Effective 12/1/2016, New Salary Requirement for Exempt (salaried) Positions

By November 21, 2016HR, Private, Public Blogs

Effective December 1, 2016, there is a new salary requirement for the administrative, executive and professional exemptions. These are employees who get paid a salary regardless of hours worked. They’re usually your managers, engineers, executives and individual who’s decision have a major impact on your company.

21 states have filed an appeal and a decision is expected the week of January 21st. However, the presiding judge has already stated the he is not taking into account the president elects view on the matter. HRI recommend that you should be prepared to pull the trigger on 12/1/2016.

What is the New Federal Salary Requirement?

The new federal rule increases the salary requirement for exempt executive, administrative and professional employees from $455 per week to $913 per week effective December 1, 2016. There is also a provision built in to provide automatic increases to the salary test every three years, beginning January 1, 2020.

The changes to the federal overtime rule mean that the federal salary test is now relevant for all states effective December 1.

For administrative, executive and professional employees to continue to be exempt under both California and federal law, California employers will need to follow:

• The federal salary test of $913 a week, because it is now more protective than California’s test.
• The California duties test, because it is still more protective of employees. Although the federal agency has put emphasis on the 51% rule.

Does the New Federal Salary Test Apply to All Exemptions?

No. The new federal salary test applies only to the executive, administrative and professional exemptions:
• Employees classified as exempt under California’s outside sales, commissioned inside sales, and computer professional exemptions do not have to meet the new federal salary test. They must meet any applicable California salary requirement.
• The federal salary test does not apply to teachers (if their primary duty is teaching in an educational establishment), or to licensed lawyers or doctors (bona fide practitioners of law or medicine) because under federal law, these employees do not have to meet the salary test to be classified as exempt under the professional exemption.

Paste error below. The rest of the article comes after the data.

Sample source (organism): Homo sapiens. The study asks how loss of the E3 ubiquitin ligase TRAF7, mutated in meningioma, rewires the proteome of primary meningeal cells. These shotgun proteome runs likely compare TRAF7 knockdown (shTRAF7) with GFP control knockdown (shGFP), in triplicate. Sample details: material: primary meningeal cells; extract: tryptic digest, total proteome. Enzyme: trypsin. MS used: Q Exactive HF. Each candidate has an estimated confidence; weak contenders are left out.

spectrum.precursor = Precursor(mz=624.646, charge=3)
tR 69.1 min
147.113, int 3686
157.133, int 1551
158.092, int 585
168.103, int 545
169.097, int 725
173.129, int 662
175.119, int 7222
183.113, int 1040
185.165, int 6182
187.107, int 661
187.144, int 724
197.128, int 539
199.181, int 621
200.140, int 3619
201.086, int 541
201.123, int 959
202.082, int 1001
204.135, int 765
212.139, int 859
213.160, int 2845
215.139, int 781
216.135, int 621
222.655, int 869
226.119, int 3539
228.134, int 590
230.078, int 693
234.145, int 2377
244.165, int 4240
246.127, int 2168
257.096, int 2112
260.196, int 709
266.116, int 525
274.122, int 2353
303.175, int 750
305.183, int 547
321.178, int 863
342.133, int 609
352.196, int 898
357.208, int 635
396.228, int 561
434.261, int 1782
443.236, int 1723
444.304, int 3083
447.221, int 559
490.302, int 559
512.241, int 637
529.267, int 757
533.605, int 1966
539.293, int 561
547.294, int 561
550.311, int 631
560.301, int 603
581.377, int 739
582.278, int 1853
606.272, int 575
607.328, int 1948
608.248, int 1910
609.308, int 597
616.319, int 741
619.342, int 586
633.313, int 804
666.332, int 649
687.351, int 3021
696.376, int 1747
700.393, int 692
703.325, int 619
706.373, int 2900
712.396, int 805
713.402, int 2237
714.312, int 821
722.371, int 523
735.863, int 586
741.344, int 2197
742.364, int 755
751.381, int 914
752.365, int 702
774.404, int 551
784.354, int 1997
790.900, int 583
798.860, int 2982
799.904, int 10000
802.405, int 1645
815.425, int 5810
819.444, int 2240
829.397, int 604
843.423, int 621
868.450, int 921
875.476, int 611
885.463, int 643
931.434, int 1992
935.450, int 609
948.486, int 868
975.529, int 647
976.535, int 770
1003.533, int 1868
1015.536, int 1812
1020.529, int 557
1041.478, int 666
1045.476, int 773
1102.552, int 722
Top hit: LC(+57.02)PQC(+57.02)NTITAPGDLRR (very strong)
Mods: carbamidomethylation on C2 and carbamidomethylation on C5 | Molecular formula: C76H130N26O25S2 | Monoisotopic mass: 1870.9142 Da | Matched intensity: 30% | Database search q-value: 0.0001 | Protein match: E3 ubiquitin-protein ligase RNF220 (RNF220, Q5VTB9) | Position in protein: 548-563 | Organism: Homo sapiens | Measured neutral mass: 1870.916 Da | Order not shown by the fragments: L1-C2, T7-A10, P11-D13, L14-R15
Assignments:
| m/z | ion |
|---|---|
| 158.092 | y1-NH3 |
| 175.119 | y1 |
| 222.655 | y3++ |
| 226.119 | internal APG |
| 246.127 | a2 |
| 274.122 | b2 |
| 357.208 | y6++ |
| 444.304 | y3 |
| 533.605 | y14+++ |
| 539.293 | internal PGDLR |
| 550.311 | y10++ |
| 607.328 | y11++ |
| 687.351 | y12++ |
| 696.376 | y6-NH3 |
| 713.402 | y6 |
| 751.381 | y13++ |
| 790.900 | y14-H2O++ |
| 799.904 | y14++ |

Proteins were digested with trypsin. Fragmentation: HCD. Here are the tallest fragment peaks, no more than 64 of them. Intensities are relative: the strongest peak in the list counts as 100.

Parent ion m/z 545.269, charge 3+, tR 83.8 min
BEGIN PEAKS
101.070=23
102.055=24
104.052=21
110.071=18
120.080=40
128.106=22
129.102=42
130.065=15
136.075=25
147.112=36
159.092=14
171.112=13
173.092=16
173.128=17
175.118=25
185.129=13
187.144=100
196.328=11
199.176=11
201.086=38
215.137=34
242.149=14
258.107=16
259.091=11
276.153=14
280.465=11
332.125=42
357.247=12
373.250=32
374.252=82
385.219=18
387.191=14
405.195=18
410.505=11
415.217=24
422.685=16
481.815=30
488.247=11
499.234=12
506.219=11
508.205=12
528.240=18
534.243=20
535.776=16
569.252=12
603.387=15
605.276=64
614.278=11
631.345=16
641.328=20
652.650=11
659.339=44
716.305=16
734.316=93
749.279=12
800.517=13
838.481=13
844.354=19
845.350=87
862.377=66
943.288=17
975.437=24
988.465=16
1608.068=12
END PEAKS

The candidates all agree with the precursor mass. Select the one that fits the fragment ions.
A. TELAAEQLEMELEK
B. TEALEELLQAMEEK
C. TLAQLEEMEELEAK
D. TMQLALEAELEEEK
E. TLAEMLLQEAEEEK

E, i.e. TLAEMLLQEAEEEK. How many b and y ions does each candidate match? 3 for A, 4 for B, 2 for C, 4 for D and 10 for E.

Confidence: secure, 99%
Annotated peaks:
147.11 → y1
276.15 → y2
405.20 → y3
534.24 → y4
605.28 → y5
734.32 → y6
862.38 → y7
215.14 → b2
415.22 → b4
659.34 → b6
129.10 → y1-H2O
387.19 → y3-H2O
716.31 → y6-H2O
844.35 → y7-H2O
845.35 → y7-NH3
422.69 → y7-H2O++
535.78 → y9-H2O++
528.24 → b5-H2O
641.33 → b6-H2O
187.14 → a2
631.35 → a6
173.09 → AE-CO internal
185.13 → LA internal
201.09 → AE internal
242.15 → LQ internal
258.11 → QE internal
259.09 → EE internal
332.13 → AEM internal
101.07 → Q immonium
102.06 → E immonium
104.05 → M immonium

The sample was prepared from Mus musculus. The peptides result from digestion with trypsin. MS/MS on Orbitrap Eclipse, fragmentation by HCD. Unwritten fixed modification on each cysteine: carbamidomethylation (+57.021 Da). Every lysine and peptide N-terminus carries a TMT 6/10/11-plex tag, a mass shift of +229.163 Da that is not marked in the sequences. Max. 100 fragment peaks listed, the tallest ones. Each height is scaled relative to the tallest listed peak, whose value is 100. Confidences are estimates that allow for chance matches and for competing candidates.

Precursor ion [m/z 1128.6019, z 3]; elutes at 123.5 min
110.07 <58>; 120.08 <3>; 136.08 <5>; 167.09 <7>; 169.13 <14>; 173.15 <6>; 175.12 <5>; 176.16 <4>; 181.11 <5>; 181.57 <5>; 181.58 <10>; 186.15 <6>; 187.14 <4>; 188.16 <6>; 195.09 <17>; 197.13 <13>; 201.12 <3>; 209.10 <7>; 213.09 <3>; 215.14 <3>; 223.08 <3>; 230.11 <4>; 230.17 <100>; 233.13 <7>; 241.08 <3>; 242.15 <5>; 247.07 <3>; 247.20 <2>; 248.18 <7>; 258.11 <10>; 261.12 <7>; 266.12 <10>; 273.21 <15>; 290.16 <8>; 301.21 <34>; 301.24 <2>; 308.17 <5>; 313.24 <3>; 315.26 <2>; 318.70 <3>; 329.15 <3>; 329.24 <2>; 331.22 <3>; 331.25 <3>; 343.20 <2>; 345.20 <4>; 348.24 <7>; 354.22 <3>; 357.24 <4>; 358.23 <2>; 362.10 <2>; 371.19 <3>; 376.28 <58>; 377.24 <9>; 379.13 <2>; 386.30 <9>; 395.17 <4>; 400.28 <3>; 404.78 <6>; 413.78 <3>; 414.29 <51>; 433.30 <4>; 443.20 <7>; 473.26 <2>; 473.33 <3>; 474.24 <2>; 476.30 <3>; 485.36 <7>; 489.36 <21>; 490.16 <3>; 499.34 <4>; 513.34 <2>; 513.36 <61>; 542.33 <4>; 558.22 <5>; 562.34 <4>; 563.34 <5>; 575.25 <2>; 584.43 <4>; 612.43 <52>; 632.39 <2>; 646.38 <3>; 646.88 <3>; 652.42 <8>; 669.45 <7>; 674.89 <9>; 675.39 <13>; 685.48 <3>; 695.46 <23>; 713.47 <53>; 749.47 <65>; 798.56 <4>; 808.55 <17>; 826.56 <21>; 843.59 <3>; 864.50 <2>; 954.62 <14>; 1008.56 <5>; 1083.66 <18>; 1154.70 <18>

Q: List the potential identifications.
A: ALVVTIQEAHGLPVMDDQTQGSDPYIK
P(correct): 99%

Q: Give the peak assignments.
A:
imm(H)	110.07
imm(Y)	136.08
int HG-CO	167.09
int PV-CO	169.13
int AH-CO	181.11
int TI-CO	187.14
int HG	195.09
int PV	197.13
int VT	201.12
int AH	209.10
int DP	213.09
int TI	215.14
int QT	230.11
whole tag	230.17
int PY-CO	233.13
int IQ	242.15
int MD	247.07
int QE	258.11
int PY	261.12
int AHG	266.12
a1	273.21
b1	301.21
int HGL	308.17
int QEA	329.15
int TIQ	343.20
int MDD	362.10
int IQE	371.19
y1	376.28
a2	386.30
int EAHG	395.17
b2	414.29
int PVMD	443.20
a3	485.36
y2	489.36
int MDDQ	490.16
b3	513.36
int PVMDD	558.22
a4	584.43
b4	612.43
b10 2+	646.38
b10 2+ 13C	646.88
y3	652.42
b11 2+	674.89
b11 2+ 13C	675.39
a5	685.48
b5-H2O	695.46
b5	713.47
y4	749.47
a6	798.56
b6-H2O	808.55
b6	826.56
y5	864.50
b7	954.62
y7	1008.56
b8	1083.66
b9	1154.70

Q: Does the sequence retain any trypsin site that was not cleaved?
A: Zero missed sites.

• However, California requires teachers, lawyers and doctors to meet both a duties and salary test under the professional exemption. If you employ teachers, doctors or lawyers, they must still meet the California salary requirement.

Do Bonuses and Commissions Count Toward the Salary Test?

Not in California. The new federal rule amends the federal salary basis test to allow employers to use nondiscretionary bonuses and incentive payments to satisfy a portion of the new salary test. However, California law does not allow such payments to be used to meet the salary test, so this change in the law also does not affect California employers.

Does the Highly Compensated Employee Exemption Apply in California?

No. California does not provide a “highly compensated employee” exemption.

Under federal law, certain “highly compensated employees” can be exempt by meeting only a minimal duties test if their compensation exceeds a certain amount. The new federal rule increases the annual compensation requirement for the federal “highly compensated employees” exemption.

How California Employers Can Prepare for the Federal Overtime Rule?

• Increase Salaries to Retain Exempt Status
• Reclassify Employees as Nonexempt CAREFULLY

Delivery of the News that an Exempt Employee is being reclassified as Non-Exempt Can by Tricky

Employees may questions if there were always non-exempt or it may affect their moral. You need to have a strategy and ensure that all your managers understand the reason and provide the same information to the employees.

Can a Supervisor or Manager be non-exempt?

Absolutely! An hourly employee can have management title and responsibilities and be paid by the hour. Keep in mind, they have to clock in/out including for lunch and they need to be paid overtime as any other hourly employee.

 

Click Here to download the DOL Exempt Overtime Factsheet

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